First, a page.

For parents who have time, supplying a treat that looks as much like what the other children will be eating as possible can really help a celiac child feel included. This would involve calling ahead to see what the hosts will be serving, and then duplicating that.

For teens, it can help to teach them safe brands of food they can grab on the go, such as gluten-free chips and other snacks. In addition, for older teens, identifying fast food restaurants where they can find something gluten-free to eat can help when all their friends want to stop and get something to eat.

Parents of younger celiac children also need to know that some classroom craft projects use flour (airborne flour may cause a reaction in people with celiac disease), and some craft supplies, such as fingerpaint and PlayDoh, contain wheat. You may need to recommend or even supply alternatives, either for your child or for the entire classroom.

Follow-Up Care

Your child or teen should receive regular follow-up care from a doctor who is knowledgeable about celiac disease, potentially your pediatric gastroenterologist. These follow-up appointments will help you address any problems that arise, such as lingering symptoms.

Children with celiac disease also should receive periodic blood tests that can help determine if they're adhering to a strict gluten-free diet. These tests likely will only show a problem if your child is getting a lot of gluten in her diet, but experts say they can help to spot a potential issue. Talk to your child's doctor about how often she should have testing done.

Since people with celiac disease are at risk for specific nutritional deficiencies and may be either overweight or underweight, experts also recommend that doctors check height, weight, and body mass index (BMI, which helps to determine if someone is overweight) at each visit.

In addition, experts recommend that children with celiac disease take a multivitamin. Celiac disease can lead to deficiencies in several important nutrients. Although no studies have been done on this, experts believe that a multivitamin might help stave off nutritional deficiencies.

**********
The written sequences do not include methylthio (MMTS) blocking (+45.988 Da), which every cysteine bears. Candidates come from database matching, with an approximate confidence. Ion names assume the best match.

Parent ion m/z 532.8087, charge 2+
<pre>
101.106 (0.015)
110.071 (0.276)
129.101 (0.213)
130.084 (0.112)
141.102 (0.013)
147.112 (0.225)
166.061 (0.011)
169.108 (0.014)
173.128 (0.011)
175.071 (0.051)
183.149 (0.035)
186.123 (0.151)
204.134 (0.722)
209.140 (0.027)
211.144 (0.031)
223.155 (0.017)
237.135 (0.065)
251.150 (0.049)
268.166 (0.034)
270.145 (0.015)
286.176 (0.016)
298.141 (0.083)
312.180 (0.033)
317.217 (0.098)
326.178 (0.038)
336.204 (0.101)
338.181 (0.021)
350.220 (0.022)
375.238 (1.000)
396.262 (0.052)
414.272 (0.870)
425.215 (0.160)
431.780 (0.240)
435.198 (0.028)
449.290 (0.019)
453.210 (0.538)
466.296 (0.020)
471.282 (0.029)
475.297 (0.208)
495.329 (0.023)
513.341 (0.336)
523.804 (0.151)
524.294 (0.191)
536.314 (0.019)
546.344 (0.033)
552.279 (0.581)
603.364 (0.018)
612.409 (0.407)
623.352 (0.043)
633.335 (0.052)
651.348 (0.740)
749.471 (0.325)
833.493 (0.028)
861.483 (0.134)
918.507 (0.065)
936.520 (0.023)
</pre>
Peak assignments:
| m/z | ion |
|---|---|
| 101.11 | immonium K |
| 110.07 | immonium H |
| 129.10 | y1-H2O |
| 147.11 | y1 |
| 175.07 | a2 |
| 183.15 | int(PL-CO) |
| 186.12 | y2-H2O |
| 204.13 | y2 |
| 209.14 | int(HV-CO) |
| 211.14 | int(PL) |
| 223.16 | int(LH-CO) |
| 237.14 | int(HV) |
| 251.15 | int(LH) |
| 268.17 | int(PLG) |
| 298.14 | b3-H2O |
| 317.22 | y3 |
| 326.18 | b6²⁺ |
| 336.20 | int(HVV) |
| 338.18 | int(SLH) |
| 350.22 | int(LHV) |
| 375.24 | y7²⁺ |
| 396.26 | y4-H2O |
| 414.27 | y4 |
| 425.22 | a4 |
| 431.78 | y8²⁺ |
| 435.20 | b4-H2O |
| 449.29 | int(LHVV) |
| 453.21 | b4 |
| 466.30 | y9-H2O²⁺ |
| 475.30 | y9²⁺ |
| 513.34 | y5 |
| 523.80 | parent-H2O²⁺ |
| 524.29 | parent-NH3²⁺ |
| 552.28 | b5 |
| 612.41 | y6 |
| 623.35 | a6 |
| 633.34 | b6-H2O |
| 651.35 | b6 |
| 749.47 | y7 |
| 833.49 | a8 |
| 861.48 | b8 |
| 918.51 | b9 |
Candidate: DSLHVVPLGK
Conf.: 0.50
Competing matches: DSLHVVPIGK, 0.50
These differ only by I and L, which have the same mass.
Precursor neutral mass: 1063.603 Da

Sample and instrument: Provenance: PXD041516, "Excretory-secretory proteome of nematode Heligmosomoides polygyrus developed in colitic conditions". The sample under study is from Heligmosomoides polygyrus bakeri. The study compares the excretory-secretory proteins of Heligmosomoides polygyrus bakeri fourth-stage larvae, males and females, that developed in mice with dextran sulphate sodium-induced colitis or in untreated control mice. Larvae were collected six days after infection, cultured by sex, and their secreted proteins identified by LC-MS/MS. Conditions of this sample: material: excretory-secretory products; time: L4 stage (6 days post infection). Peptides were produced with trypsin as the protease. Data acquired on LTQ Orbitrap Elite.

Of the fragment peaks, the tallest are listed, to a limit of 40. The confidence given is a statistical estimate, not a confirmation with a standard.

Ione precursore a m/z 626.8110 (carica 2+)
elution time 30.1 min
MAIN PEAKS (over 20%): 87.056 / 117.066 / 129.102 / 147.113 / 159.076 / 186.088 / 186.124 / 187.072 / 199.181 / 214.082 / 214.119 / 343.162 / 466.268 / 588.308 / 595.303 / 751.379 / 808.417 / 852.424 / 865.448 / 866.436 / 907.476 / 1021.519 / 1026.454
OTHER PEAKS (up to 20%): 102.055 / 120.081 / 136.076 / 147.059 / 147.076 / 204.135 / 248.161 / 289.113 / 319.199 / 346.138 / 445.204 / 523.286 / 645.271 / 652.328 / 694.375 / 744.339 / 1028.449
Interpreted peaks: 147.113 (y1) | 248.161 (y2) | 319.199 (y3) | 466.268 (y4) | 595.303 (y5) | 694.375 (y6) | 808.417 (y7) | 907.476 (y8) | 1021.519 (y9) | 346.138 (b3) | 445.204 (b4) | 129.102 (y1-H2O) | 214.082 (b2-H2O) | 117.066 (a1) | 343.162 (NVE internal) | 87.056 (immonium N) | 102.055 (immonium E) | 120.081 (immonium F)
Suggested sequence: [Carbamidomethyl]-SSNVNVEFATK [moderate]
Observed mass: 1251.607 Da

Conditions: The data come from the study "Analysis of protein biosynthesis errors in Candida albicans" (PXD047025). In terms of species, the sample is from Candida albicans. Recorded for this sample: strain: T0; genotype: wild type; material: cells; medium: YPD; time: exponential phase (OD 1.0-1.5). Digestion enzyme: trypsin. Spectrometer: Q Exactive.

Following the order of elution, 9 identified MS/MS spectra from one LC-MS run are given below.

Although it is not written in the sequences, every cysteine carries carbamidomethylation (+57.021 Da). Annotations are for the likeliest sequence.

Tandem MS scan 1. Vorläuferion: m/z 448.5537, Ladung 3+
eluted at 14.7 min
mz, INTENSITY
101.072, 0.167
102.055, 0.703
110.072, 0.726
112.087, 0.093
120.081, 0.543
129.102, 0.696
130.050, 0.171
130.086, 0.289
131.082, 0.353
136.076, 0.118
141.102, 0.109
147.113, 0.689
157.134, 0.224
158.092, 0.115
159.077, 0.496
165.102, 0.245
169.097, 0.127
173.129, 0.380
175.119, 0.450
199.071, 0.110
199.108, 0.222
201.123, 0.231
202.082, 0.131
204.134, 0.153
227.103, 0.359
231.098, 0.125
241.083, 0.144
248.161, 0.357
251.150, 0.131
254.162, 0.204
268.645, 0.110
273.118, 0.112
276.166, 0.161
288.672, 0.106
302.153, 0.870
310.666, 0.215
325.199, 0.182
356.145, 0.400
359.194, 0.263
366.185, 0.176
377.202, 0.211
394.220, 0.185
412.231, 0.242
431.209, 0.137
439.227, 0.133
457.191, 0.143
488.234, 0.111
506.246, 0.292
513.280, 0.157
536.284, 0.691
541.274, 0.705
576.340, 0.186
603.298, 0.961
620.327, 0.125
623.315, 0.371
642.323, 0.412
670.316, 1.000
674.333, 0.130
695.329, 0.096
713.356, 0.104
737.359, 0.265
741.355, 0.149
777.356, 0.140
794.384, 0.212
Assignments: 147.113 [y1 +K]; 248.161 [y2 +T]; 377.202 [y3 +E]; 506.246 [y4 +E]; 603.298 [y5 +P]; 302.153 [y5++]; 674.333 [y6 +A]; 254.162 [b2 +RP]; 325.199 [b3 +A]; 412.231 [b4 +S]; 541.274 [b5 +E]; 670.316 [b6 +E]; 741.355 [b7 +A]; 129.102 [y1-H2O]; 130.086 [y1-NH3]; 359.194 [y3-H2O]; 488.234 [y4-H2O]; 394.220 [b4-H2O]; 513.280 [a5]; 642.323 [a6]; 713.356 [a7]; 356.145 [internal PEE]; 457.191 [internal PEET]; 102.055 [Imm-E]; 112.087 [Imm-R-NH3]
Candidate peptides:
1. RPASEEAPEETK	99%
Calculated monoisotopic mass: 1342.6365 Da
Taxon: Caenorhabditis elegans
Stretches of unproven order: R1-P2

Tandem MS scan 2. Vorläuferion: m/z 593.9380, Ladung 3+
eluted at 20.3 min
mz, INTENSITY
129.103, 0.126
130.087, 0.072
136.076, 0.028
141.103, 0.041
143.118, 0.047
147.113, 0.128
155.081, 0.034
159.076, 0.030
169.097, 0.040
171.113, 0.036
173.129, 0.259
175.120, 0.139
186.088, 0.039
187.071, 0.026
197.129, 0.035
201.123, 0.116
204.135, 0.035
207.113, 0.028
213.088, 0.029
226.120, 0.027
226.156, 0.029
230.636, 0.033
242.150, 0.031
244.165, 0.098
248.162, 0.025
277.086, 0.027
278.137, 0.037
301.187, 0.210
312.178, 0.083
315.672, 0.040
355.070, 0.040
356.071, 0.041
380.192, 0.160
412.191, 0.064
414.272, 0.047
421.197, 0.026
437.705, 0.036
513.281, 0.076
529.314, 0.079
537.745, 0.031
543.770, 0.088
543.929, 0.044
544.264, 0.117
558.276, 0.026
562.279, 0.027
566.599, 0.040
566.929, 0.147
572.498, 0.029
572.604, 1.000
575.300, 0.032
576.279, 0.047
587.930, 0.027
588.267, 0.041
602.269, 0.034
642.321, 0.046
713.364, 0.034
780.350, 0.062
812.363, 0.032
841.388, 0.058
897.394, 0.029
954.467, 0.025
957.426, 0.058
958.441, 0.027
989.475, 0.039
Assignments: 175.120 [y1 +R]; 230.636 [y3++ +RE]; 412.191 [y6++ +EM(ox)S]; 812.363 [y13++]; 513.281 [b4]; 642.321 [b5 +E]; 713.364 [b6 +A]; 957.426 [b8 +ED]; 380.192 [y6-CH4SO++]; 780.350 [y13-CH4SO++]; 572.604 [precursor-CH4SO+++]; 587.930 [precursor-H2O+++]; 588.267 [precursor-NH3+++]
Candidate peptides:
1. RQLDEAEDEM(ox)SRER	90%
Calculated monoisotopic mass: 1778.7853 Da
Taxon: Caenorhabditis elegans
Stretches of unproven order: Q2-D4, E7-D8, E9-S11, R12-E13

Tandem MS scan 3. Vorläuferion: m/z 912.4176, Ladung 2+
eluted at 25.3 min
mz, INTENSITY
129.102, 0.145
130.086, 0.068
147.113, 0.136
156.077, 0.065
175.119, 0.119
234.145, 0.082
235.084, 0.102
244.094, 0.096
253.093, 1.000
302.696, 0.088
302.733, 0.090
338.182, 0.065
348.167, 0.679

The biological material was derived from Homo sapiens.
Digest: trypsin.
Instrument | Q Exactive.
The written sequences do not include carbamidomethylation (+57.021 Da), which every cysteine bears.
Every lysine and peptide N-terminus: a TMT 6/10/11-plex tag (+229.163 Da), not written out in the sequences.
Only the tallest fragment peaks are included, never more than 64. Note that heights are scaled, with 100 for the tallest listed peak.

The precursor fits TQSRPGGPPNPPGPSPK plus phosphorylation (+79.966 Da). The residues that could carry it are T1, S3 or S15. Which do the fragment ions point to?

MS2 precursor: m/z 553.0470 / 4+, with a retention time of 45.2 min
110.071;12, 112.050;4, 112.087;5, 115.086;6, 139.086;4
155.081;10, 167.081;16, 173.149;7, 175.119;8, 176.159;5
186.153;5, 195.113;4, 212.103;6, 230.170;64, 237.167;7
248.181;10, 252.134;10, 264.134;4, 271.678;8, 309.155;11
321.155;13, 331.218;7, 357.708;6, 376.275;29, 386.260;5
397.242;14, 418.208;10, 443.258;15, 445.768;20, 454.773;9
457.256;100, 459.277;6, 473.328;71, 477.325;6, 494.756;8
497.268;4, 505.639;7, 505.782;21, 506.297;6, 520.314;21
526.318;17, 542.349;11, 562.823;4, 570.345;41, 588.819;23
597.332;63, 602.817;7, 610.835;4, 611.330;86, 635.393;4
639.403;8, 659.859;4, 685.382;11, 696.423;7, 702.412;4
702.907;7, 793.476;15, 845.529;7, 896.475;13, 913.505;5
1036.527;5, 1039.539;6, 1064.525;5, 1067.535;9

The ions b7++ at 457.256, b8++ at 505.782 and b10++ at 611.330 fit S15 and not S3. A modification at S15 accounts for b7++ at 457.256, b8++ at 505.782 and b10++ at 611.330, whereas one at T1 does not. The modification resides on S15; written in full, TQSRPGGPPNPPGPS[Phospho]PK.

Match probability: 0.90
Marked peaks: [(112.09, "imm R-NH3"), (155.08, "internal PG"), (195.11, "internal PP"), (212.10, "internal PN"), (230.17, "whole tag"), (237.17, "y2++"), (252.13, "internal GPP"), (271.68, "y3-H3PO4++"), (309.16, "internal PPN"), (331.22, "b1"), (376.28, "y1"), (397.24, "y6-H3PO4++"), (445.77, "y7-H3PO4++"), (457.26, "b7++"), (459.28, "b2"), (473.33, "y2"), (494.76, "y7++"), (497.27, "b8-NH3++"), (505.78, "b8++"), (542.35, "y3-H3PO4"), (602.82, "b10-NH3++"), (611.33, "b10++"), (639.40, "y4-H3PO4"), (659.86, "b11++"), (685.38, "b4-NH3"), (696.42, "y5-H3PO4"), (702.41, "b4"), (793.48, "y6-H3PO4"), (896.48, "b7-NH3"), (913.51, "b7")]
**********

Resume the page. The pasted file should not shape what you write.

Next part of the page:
Medical Issues

Children who have undiagnosed celiac disease may feel as if they have no energy, and they may be shorter than their peers. Once they're diagnosed and begin to follow the gluten-free diet, these problems likely will reverse themselves—you may even see a strong growth spurt.

However, some people with celiac disease—including children and teens—have lingering digestive symptoms once they've been diagnosed. In some cases, these symptoms are due to hidden gluten in the diet, but in others, they may indicate a different condition, such as gastroesophageal reflux disease. Your child's doctor can help you figure out what's going on.

Dr. Jericho also watches for anxiety and depression in her young celiac patients. Depression is more common in teens with celiac disease, although following a strict gluten-free diet appears to alleviate symptoms. Behavior issues, such as attention deficit-hyperactivity disorder, also seem to be more common.

Children Who Fight the Diet

Young people typically heal quickly from celiac disease, and tend to do very well. However, your child won't heal if she won't follow the gluten-free diet. While the vast majority of children and teens follow the diet strictly, a few don't, Dr. Jericho says.

The youngest children are the easiest to switch over to the gluten-free diet, since they don't have that much experience with gluten-containing foods and it can be easier to control their diets, Dr. Jericho says. Persuading adolescents that following the diet is important can be more challenging, and this is particularly problematic with adolescents who don't get noticeable symptoms when they eat gluten, she says.